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Buddhadharma : Spring 2015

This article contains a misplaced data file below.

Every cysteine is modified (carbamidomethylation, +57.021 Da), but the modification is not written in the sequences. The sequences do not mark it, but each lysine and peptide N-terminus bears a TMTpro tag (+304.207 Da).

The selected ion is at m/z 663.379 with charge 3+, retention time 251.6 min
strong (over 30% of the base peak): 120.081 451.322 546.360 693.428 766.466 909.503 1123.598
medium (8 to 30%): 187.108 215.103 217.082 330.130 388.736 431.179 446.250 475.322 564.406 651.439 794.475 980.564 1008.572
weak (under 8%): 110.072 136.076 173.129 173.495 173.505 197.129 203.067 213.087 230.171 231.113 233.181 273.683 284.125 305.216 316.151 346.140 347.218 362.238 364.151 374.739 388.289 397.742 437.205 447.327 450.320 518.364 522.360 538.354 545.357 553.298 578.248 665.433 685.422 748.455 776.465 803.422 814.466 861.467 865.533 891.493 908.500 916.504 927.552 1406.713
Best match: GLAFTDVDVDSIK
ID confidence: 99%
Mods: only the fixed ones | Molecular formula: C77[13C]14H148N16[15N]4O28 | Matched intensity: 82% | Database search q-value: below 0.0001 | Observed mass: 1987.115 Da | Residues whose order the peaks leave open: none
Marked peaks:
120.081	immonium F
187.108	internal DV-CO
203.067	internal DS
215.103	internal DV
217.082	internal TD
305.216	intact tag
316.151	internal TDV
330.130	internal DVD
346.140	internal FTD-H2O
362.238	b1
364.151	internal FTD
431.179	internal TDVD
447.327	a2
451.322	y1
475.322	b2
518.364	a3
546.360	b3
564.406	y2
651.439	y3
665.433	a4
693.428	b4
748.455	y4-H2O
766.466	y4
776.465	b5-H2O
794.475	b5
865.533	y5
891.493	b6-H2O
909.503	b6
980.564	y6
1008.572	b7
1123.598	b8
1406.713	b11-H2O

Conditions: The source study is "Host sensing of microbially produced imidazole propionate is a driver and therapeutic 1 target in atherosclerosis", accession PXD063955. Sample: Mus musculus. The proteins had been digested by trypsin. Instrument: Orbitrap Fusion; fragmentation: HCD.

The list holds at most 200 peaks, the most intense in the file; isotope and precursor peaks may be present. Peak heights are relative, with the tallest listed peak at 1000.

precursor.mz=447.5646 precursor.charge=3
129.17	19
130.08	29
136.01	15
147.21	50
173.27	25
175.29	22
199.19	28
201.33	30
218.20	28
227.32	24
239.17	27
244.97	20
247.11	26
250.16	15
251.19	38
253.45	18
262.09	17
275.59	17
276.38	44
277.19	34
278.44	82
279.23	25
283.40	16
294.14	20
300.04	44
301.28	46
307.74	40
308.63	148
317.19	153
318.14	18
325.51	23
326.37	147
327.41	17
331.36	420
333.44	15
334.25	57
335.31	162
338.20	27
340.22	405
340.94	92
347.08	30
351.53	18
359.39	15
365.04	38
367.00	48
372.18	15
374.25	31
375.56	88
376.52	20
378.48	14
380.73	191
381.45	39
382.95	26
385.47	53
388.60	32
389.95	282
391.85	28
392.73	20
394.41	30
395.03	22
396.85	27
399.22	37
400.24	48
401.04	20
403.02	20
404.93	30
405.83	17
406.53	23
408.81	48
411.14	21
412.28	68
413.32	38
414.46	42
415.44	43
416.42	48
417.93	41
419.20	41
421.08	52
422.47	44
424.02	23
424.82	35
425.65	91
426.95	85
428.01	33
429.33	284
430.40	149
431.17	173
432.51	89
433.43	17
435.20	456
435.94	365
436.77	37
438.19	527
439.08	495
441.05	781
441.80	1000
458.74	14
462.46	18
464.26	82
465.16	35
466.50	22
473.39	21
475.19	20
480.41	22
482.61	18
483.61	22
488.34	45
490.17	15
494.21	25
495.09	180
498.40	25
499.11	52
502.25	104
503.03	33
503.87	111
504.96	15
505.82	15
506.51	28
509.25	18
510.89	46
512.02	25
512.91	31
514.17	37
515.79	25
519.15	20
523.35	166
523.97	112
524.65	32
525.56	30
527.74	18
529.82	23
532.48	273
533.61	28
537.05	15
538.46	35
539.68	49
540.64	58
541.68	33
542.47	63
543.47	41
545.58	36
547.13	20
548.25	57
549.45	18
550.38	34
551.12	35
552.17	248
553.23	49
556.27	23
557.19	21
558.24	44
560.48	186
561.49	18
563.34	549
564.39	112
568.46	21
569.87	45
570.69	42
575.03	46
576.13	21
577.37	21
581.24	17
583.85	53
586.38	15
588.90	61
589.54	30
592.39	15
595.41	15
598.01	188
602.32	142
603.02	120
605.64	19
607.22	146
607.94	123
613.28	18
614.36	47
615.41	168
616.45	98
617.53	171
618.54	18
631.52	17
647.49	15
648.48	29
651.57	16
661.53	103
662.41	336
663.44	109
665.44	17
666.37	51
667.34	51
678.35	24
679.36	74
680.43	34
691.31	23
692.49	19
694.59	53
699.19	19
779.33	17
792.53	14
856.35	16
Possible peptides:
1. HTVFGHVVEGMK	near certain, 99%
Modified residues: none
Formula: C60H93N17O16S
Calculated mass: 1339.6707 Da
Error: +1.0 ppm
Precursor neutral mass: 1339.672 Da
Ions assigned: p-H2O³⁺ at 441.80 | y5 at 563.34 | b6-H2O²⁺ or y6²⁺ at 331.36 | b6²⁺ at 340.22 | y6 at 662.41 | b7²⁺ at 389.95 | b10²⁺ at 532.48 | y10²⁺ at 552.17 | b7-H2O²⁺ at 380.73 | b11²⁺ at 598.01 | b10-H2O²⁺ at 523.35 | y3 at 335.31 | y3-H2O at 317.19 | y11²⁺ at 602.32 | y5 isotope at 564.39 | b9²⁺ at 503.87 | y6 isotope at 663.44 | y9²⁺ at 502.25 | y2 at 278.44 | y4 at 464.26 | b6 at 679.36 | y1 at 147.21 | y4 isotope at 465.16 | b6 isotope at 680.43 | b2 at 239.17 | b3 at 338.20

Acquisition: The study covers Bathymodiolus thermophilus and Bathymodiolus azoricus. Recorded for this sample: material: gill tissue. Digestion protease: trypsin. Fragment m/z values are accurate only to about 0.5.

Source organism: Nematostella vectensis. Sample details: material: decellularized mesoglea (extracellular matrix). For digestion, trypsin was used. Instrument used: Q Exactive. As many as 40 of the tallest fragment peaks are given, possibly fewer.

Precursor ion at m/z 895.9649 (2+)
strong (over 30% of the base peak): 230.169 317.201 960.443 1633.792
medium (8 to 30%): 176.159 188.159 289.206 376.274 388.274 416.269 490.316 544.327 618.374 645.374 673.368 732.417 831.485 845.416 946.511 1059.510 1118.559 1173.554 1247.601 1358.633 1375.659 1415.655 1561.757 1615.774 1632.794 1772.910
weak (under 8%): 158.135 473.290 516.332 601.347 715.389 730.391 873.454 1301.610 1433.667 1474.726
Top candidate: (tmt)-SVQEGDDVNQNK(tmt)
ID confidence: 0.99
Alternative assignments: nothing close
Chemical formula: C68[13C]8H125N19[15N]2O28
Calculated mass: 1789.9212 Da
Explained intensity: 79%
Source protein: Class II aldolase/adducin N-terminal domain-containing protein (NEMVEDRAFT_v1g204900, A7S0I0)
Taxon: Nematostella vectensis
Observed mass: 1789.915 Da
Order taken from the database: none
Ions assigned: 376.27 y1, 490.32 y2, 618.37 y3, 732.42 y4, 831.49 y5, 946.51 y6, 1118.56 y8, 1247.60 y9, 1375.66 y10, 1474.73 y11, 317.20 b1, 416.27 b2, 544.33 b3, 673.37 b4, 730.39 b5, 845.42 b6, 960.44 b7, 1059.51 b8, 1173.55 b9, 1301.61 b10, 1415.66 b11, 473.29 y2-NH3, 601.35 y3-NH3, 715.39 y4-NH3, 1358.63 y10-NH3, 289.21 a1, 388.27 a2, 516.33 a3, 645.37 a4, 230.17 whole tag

50 buddhadharma: the practitioner’s quarterly spring 2015 People come with very high expectations. We say to them, yes, you’re going to have side effects, your blood pressure might go down, but what you’re really going to learn is how to have a different relationship with your suffering. —Melissa Myozen Blacker mindfulness retreat centers, we need people who have at least some intensive Buddhist retreat train- ing. It’s important to have a grounding in the four noble truths in order to have some understand- ing of how suffering arises and how it can end. It’s so clearly laid out in the Buddhist tradition; at InsightLA, when we teach mindfulness, we put the essential teachings into secular terms. DIANA WINSTON: The most important requirement is that teachers must have an experiential, lived understanding of practice. A requirement for my mindfulness facilitator training program at UCLA (Mindfulness Awareness Research Center) is that participants have to have sat retreats, because of how valuable we know them to be. It’s important to have both a daily practice and some retreat prac- tice, as well as training in how to facilitate groups and apply the teachings with others. Developing a peer-based learning community is also a significant aspect of the training. Our program also involves a lot of practical teacher training, such as how to embody what you’re teaching, how to teach from a place of pres- ence as opposed to teaching from your head, as well as teachings on ethics and the language and science of mindfulness. Over a hundred people have now gone through this program, many of whom are not Buddhists. By now, there are people who have grown up in the mindfulness world and have never identified as being Buddhist at all. BARRy BOyCE: This is a vital topic. If, for example, in Congressman Tim Ryan’s efforts to bring mind- fulness into schools and hospitals, someone can present evidence that mindfulness is nothing other than Buddhism, then his programs are going to get kicked out of those institutions. All of the PHOTO | mark mahaney Police officers in Hillsboro, Oregon, participate in a mindfulness meditation class